British Journal of Nutrition

Full Papers

Human and Clinical Nutrition

Effects of synbiotic supplementation on insulin resistance in subjects with the metabolic syndrome: a randomised, double-blind, placebo-controlled pilot study

Tannaz Eslamparasta1a2, Farhad Zamania3, Azita Hekmatdoosta1 c1, Maryam Sharafkhaha2, Sareh Eghtesada2, Reza Malekzadeha2 and Hossein Poustchia2 c1

a1 Department of Clinical Nutrition and Diet Therapy, Faculty of Nutrition and Food Technology, National Nutrition and Food Technology, Research Institute Shahid Beheshti University of Medical Science, National Nutrition and Food Technology Research Institute, Shahid Beheshti University of Medical Science, Tehran, Iran

a2 Liver and Pancreatobiliary Diseases Research Center, Digestive Diseases Research Institute, Tehran University of Medical Sciences, Shariati Hospital, Tehran, Iran

a3 Gastroenterology and Liver Disease Research Center, Firoozgar Hospital, Iran University of Medical Sciences, Tehran, Iran

Abstract

To evaluate the effects of synbiotic supplementation on insulin resistance and lipid profile in individuals with the metabolic syndrome, we conducted a randomised, double-blind, placebo-controlled pilot study on thirty-eight subjects with the metabolic syndrome; they were supplemented with either synbiotic capsules containing 200 million of seven strains of friendly bacteria plus fructo-oligosaccharide or placebo capsules twice a day for 28 weeks. Both the synbiotic (G1) and the placebo (G2) groups were advised to follow an energy-balanced diet and physical activity recommendations. Parameters related to the metabolic syndrome and insulin resistance were measured every 7 weeks during the course of the study. After 28 weeks of treatment, the levels of fasting blood sugar and insulin resistance improved significantly in the G1 group (P< 0·001). Both the G1 and G2 groups exhibited significant reductions in TAG levels ( − 71·22 v. − 10·47 mg/dl ( − 0·80 v. − 0·12 mmol/l) respectively; P< 0·001) and total cholesterol levels ( − 21·93 v. − 14·2 mg/dl ( − 0·57 v. − 0·37 mmol/l) respectively; P= 0·01), as well as increases in HDL levels (+7·7 v. +0·05 mg/dl (+0·20 v. +>0·01 mmol/l) respectively; P< 0·001). The mean differences observed were greater in the G1 group. No significant changes were observed in LDL levels, waist circumference, BMI, metabolic equivalent of task and energy intake between the groups. The present results indicate that synbiotic supplementation increases the efficacy of diet therapy in the management of the metabolic syndrome and insulin resistance.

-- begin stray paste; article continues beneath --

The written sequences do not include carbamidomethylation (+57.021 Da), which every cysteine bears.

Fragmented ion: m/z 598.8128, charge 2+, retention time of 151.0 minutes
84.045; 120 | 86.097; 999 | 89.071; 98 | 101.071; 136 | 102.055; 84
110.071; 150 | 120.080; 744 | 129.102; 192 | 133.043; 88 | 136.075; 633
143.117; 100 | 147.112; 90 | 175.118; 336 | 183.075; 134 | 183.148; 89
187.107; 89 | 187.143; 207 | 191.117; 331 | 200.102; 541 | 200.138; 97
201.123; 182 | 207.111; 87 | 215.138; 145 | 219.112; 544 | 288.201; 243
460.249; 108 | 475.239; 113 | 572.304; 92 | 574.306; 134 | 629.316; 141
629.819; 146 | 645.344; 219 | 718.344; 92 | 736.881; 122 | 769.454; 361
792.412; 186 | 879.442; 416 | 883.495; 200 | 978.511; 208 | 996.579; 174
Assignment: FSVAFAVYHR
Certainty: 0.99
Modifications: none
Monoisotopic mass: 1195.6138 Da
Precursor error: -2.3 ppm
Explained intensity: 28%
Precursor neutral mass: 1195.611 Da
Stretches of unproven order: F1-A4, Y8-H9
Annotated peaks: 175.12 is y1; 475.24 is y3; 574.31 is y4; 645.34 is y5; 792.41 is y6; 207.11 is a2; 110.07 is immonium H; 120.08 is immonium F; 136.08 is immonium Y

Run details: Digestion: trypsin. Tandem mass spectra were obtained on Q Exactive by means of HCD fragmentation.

(Received January 15 2014)

(Revised March 10 2014)

(Accepted March 26 2014)

(Online publication May 22 2014)

Key Words:

  • Metabolic syndrome;
  • Synbiotic supplementation;
  • Insulin resistance;
  • Gut flora

Correspondence

c1 Corresponding authors: A. Hekmatdoost, fax +98 2122360657, email a_hekmat2000@yahoo.com; H. Poustchi, fax +98 2182415400, email: h.poustchi@gmail.com

Footnotes

  Abbreviations: DDRI, Digestive Diseases Research Institute; G1, synbiotic; G2, placebo; HOMA-IR, homeostasis model assessment – insulin resistance; LPS, lipopolysaccharides; MET, metabolic equivalent of task; NNFTRI, National Nutrition and Food Technology Research Institute; QUICKI, quantitative insulin sensitivity check index; TC, total cholesterol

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